Book Review : The Last Passenger

How can one skip reading a story set on a Nazi cruise ship, afloat in the modern day Atlantic that dabbles in both the supernatural and kinda-sorta time travel? That in a nutshell is the 'The Last Passenger ' by Manuel Loureiro. The overly detailed descriotions, the history lessons, the presence of a supernaturally strong assistant,  - a deus ex machina  - everything takes me back to my days of reading a small, pulpy, fast paced thriller - to a point.

The writing is fairly quick and keeps you engrossed - no mean task considering this is a translation into English from the original in Spanish. The story is survival horror mixed with a bit of Nazis and ghosts thrown in for good measure. It takes an interesting historical background - Nazi cruise ships - and brings it into the modern day fairly seamlessly. The narrative is quite well structured and does keep the story moving along without getting hung up on big explanations - typical pulp. This is a page turner to some extent because it does a fairly decent job of following the protagonist around instead of fragmenting into mini stories.

All that said, don't go expecting a dazzling plot or a watertight narrative - there isn't one. The characters are all one dimensional and die in quite horrific ways in quite short order. The gory parts are pretty much just random blood letting. This is not a book strong with rational explanations and leaves you hanging with multiple questions.The resolution of paradoxes is bizzare, the menace portrayed feels farcical and forced and the central character is a cringeworthy cliche.

Verdict : If you are stuck at the airport or have to kill time on the plane, buy it. If you are home and cozy with all this snow we have in the Northeast US, wait for a Kindle sale. 2.5 stars for the World War 2 angle.


Don't be a rude developer

Being a developer is hard. Being a developer who has to to keep learning new tricks of the trade is harder still. Every day there is a new framework or new library or new coding paradigm that you have to pick up. It's easy to be overwhelmed by the constant struggle to improve your lot considering your day job probably has crazy deadlines. And then you go home to family, finances and poor sleep patterns. I don't need a shoulder to cry on, but, let's face it - life as a developer is tough.

What no one needs are passive aggressive developers who are constantly belittling their juniors or peers. "That design?!!. I can design that in a million different ways in my sleep". Not that I was any better a few years ago - I am pretty sure I came off as rude and dickish. That has mellowed (hopefully) with more experience and time at work. I try to be supportive of juniors and try to encourage them to find solutions to problems on their own with as little hand holding as possible. With peers and seniors, I try hard to layout why my proposed design is a good fit. This is not something I have noticed a lot in journeymen developers. Even some masters tend to be close fisted with sharing their craft. Or worse, judgmental based on a 5 minute or less interaction with peers. Not withstanding places like Stack Overflow, this is pretty much a norm.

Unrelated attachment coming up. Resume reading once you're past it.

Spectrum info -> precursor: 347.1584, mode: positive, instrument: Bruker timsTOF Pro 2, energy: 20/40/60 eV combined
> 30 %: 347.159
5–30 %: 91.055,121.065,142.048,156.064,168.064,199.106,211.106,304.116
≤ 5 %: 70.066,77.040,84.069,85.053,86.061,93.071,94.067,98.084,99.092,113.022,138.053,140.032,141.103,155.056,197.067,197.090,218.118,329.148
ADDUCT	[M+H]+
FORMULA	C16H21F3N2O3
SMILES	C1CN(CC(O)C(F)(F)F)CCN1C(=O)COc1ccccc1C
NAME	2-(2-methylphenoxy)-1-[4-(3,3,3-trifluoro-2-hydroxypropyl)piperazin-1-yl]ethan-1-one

What ends up being the worst though, are the condescending ""RTFM" spouting guys. Every time I've heard someone say something along the lines of "Go learn it yourself, I did it that way", I feel sorry. Sorry for the dozens of developers who insist that the only way to learn is in isolation and without peer involvement. Sorry that they cannot fathom spending a few hours of their time in a group of their own choosing helping on-board newer folks. This attitude is so prevalent, I'm pretty sure every developer I know has been on the other side of a "go find a manual, you dweeb" comment.

All behavior like this does is lead to poor workplaces. You fear talking to people because you fear ridicule. You tend to come up with bad designs because you never discussed it with others as you are afraid people will be nasty when shooting down your designs. All because someone was rude to you. Behavior like this multiplies in its effects and just makes for a sad workplace.

Don't be rude. It's not that difficult. Smile. Cite office hours, if you cannot help someone right away. Tell people if you are busy and when you will be free. Not everyone is a child. People will come back to you and discuss their thoughts given a chance. All discussion is worthwhile, may not be profitable every time, but definitely worth your while. It improves your design skills, improves your communication and in general, helps you build bridges. Don't kill time if you aren't free, but take time off to discuss someone's design or coding thoughts once a day.

I don't claim that it is easy helping others. There is constant noise and distractions. It can be infuriating and frustrating - especially when juniors nod happily along and then come back with the same question 30 minutes later. At times like that, I just take a deep breath and remember me as the callow developer and the satisfaction of learning something new from the tons of other people who spent their valuable time explaining some nuance of programming. The least I can do is pass those feels on.